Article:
Diners will begin to see that evolution through a series of pop-up events, christened Yum DMC, launching on Sept. 27 at Bar Boheme.  The series title draws from both Cordúas’ names, as well as Michael’s insistence that any cuisine they make must always be “yummy.” The Boheme pop up is a pairing event is sponsored by Gray Goose and featuring a combination of dishes created by David and Boheme chef Rishi Singh.

“They’re going to be fun plates,” said David, who was finalizing the menu Monday afternoon. “He’s doing a biryani rice for one course, and I’m planning baklava-crusted lamb ribs, done with phyllo, honey and pistachio.”

David said that he and Michael will be working with “some of the best people in hospitality in the city,” and he’s looking forward to collaborating on multiple projects, including the pop-ups. At press time, David was in one catering kitchen working on an event for 400, while Michael was in another, planning for an event for 300. There’s another project in development that David said “was like nothing in Houston, and possibly not like anything in the U.S.”

“We’re really hit the ground running,” David said.

There’s also the TV show “The Houston Cookbook,” airing on Houston PBS this fall, likely around Thanksgiving. David’s shot the pilot for what he hopes will be a series, a love letter to the Bayou City’s food scene. “I love film and television and this was a chance to be a cheerleader for the city,” David said.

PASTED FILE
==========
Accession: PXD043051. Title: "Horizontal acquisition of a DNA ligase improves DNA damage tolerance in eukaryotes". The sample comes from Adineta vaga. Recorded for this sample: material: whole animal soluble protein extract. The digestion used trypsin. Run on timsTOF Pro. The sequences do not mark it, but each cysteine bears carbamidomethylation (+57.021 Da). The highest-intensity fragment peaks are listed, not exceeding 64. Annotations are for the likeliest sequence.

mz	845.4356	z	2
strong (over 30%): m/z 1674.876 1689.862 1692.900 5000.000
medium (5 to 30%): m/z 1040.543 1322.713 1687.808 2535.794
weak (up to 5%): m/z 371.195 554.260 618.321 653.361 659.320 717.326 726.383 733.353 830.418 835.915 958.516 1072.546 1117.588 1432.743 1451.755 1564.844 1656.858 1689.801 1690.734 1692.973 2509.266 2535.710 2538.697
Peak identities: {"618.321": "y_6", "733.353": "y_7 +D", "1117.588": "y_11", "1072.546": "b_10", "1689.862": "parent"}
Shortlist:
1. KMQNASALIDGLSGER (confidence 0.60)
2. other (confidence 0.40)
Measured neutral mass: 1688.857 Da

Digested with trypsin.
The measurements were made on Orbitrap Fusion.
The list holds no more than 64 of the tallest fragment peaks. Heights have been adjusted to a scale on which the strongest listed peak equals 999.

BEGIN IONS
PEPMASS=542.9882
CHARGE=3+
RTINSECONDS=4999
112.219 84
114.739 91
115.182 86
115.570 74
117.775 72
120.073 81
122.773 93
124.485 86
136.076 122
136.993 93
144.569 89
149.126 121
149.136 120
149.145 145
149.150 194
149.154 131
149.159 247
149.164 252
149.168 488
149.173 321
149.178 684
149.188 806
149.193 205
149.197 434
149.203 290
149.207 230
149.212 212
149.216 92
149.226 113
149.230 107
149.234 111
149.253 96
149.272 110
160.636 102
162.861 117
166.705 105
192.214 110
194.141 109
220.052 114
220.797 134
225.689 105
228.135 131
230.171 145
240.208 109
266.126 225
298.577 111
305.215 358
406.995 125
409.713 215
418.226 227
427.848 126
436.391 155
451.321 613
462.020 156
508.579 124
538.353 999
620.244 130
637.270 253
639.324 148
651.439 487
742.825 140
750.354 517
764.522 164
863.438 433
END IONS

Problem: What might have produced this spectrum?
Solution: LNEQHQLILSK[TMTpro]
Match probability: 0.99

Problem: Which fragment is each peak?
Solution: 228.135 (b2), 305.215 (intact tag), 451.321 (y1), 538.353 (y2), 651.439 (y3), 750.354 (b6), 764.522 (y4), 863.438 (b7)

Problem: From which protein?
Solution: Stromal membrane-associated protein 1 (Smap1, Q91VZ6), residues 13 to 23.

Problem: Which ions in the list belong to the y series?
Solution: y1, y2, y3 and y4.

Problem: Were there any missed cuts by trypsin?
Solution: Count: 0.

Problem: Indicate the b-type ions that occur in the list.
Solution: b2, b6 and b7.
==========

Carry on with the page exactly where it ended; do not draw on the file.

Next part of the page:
Featured in the episode are Kiran Verma of Kiran’s Houston, the team behind Blood Brothers BBQ and Ana Beaven of Cuchara. “We’re really highlighting the way people around the country will be eating in the future and we’re already doing it,” said David.

David said that while he’s worked beside his father in their business for the last 10 years, he sees this new venture as a way to better play to each other’s strengths.

“My dad is like a mad scientist in the kitchen,” he explained. “He’ll go in there and be obsessed by a single ingredient or a taste and he’ll work on it and work on it and work on it until it’s perfect. I like taking the results of what he’s done and figuring out where they fit on a menu, or what kind of application it has.”

“Doing all of this with David changes the dynamic,” said Michael of their new business. “It’s exciting to have this kind of a partnership. This gives us a blank slate to draw from 30 years of experience, do things we’re great at and do things differently. And we will crazily focus on ‘yummy.'”

Should we receive a response from Cordúa Restaurants, this article will be updated.